Jesus Didn’t Wait Until Sunday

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Sometimes we get so caught up in our own traditions that we miss the bigger point entirely.

The Jewish religious authorities in Jesus’ day had done this. In their effort to be holy…to cross the t’s and dot the i’s they had wrapped various commands in so many traditions that it was hard to tell what was Law/Torah and what was tradition.

Over time they became so dogmatic about their traditions that to break the tradition was as heinous as breaking the Law of Moses itself. They had confused their traditions with scripture and not without good intention, at first. If God says don’t work on the Sabbath then how do you know how much you can do without crossing the line? Tradition defines that. But tradition is just tradition. Why did God give them the Sabbath in the first place? What was the point of the Sabbath and do the traditions that have wrapped themselves around God’s Law stand consistent with the intent of the Law itself?

Jesus healed on the Sabbath. He could have waited a day (in keeping with the tradition). He could have waited a week…the people he healed on the Sabbath were never on the verge of death. If they had been, the traditions would have made provision for Jesus to have healed them. But non-life-threatning conditions had to wait until Sunday.

Jesus healed them anyway. Jesus healed them anyway because to heal them was to uphold the intent of the Sabbath (to be life giving) and to wait a day would actually be against the intent of the Sabbath (whitholding giving life and wholeness). Again, he could have waited. He could have been cognizant of their scruples and their conscience issues but Jesus did it directly to challenge their scruples and their matters of consceince because they needed to be challenged. Why? The intent of the Sabbath command was greater than the traditions and greater than their conscience issues. Their values had been so twisted over time that they undermined the intent of the Law itself. This had to be challenged for the Sabbath to have any meaning left.

What was the intent of the Sabbath? This is the gist of Jesus’ question in Mark 3:4, “Which is lawful on the Sabbath: to do good or to do evil, to save life or to kill?”

This gets to the heart of the intent of the Law itself, which the traditions missed entirely. In their effort to be obedient to God via tradition they were disobedient to the Law itself.

Now here is the sad ironies of sad ironies,

He looked around at them in anger and, deeply distressed at their stubborn hearts, said to the man, “Stretch out your hand.” He stretched it out, and his hand was completely restored. Then the Pharisees went out and began to plot with the Herodians how they might kill Jesus.” – Mark 3:5-6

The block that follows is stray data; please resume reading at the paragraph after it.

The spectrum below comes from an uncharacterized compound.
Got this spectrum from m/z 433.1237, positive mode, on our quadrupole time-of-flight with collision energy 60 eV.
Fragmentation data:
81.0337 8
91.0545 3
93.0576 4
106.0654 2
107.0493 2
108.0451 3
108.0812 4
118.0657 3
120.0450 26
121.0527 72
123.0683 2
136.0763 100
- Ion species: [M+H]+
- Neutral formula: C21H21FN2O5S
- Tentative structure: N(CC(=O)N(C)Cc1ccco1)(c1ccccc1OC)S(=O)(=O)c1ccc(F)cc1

They were plotting to end life on the Sabbath because Jesus restored life, again, the very intention of the Sabbath day itself. It should have been cause for Messianic celebration to see the very purpose of the Sabbath fulfilled before their eyes. They couldn’t see it that way.

Jesus didn’t challenge tradition because it was tradition. He challenged these traditions because they weren’t spiritually neutral traditions. Their view of Sabbath had gone awry with the addition of their traditions so much so that they had the whole thing backwards.

Not every tradition needs to be challenged. Many traditions are good and helpful. But these kind of traditions need to be challenged and in instances like this the “weaker brother” conscience argument doesn’t work out. Jesus didn’t avoid violating their conscience on this matter only because it had gotten that bad and they only way to sort it out was for Jesus to directly challenge them on it.

What traditions do you see today that are beneficial and what traditions do you think do some harm (maybe in and of themselves or maybe due to misapplication)? Do you believe this still happens today? If so, how does one go about pushing against this in a way that honors God and is done in a spirit of love and respect?

One Response

  1. The cofC version of the Eucharist is both beneficial and harmful. While it is symbolic (outside of Catholicism) of the body and blood of Christ, it was/is still frequently offered after the most mournful song, not to mention in solitude and silence with the “thoughts” beforehand sometimes used to bash the Methodists, lambast people in the pews, and frequently not even mentioning Jesus. Also, the fact that not everyone is equal even in the cofC Eucharist (women can’t pass plate down aisle but can on pews) made it tougher. It could be reformed to be more inclusive and less mournful.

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